HAVANA TIMES, July 29 – I’m one of those people who think that the difficult times should be combatted with optimism, a good sense of humor and even with a smile from time to time.
The bad things we’re all going through won’t matter if we welcome the day with joy and the desire to reach our dreams. That way, things will go better even though the problems are still lurking out there.
If it wasn’t for the Creole humor that characterizes Cubans — making us act the same way at a party, in a baptism or at a wake — I don’t know what would have become of us during all these years of extreme shortages and dire economic crisis.
Some foreigners say that Cubans are the only people who laugh at their own misfortunes. Of course we aren’t the sole ones, but it’s quite true that we make fun of the lack of protein on our plates, our wages that don’t stretch and the fact that we can’t say what we think without looking for problems.
But it’s one thing to try to lead one’s life the best way possible, and it’s another very different thing to be partying all the time. I say this because of a very poor neighborhood to the east of Guantanamo City that I visit frequently because I have a close friend who lives there.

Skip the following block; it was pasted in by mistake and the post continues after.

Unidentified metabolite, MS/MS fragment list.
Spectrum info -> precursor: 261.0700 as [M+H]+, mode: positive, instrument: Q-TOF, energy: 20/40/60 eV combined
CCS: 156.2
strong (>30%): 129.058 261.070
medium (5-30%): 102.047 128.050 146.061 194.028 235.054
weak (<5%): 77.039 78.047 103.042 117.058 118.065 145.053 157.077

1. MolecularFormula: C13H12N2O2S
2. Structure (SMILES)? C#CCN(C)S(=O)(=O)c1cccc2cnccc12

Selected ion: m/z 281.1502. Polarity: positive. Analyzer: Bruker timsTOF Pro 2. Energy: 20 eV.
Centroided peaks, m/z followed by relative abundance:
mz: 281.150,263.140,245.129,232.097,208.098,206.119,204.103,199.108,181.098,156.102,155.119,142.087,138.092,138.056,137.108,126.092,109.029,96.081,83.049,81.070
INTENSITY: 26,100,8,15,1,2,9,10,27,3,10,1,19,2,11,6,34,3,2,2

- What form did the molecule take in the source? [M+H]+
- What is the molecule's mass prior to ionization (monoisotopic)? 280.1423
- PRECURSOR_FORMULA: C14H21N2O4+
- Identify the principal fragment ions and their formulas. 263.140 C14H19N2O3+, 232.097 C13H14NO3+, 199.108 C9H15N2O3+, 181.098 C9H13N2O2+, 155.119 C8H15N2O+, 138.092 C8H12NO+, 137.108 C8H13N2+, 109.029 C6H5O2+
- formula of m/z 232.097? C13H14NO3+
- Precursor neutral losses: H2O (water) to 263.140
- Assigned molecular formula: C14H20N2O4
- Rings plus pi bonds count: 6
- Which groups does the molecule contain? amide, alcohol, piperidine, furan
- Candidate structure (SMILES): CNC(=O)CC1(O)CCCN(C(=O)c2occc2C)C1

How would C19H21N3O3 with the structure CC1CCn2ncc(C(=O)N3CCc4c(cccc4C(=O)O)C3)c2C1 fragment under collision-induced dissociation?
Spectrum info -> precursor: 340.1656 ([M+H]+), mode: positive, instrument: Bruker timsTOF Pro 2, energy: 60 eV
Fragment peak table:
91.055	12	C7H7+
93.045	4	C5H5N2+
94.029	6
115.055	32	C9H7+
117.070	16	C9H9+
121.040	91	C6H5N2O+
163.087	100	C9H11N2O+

I’ve visited Hilda thousands of times, and never — with no exaggeration — have I ever gone into her neighborhood without hearing music thumping at full volume. I don’t remember having known more cheerful people. It doesn’t matter if it’s Monday, if it’s morning or if it’s at night, someone is always livening up the surroundings with salsa, reggaeton or some other rhythm. Since the houses are made of wood, most in poor condition, when one person puts on their music, everyone else is obliged to also “enjoy” it.
Like I said at the beginning, I’m for happiness and a good disposition in life, but every time I visit my friend I witness the terrible conditions of her neighbors. Most live in old wooden houses or ones patched together with cardboard and sheets of corrugated aluminum. The street is like a gutter that floods the whole neighborhood every time three drops of fall from the sky. People live on extremely low wages, the children go without toys, many of the men are alcoholics and the women have no future.
Every time I go there I wonder if these people have some reason for so much happiness. Today someone responded off hand: “I’m happy,” they said in a lively fashion, “I’m happy because I’m alive and that’s something to celebrate. It’s necessary to sing to life, which is the most valuable thing we possess.”